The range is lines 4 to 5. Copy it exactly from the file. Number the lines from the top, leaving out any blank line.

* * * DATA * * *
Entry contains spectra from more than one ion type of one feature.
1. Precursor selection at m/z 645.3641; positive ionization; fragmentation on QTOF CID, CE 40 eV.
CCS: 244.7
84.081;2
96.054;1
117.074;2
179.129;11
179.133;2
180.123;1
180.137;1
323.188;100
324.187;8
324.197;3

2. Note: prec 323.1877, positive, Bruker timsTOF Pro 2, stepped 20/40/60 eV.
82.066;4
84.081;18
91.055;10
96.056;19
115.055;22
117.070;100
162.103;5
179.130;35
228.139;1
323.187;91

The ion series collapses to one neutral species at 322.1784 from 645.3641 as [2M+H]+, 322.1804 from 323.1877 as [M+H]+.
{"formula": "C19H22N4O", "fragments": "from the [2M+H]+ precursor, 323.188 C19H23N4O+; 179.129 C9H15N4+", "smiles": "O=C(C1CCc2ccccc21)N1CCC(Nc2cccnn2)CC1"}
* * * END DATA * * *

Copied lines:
84.081;2
96.054;1